You don't have a 'right' to break the lease, but your landlord should be providing alternative acommodation in my opinion. Have a chat with the environmental health officer at your local council.
If you do break the lease then the landlord may sue in an attempt to recover up to the balance of your contract rent. Obviously, you'd defend such a claim and hope that the judge agreed that your actions were reasonable.
IMHO the sewerage should not be affecting your drinking water - no opportunity for cross contamination - but I wouldn't want to be living there until the problem had been solved and the place had had time to dry out / air.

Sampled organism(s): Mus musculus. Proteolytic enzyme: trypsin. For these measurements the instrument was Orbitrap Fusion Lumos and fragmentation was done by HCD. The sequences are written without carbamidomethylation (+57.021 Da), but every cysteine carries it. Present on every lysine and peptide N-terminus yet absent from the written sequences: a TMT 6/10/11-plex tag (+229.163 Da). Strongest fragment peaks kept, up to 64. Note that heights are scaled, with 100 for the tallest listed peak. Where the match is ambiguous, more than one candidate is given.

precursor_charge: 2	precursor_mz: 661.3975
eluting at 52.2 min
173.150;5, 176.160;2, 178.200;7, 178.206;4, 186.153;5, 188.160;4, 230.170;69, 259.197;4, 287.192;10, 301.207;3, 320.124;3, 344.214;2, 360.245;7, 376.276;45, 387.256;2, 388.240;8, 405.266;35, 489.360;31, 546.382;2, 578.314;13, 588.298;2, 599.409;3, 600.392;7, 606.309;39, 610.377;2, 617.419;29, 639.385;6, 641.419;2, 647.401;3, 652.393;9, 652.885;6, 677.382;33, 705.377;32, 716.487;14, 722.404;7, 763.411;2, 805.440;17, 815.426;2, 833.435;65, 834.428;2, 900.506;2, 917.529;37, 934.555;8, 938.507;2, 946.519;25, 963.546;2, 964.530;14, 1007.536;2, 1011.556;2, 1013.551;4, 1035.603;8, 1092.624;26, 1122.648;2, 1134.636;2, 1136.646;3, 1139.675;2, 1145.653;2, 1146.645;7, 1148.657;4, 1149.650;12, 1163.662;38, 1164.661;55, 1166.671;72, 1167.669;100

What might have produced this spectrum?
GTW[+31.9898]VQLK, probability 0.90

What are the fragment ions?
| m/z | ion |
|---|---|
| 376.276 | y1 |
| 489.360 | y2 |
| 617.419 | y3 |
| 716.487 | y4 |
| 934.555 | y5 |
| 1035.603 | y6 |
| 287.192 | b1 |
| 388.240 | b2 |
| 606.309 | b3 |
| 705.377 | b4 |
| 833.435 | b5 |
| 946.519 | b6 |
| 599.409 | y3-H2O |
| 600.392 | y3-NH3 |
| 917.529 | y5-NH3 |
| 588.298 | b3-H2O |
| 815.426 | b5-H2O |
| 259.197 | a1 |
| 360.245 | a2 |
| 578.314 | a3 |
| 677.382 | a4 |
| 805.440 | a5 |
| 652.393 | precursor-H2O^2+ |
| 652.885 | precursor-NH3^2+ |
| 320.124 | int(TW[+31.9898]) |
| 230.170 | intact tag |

IMHO your landlord is being a bit slow, but he is trying to sort it out - would you have been able to solve the problem any quicker if it was your own property & you were paying for / organising repairs?
Landlord registration is not required in almost all of England/Wales
The advice I give on this forum is for general information only. I can provide specialist advice on many tenancy matters including eviction,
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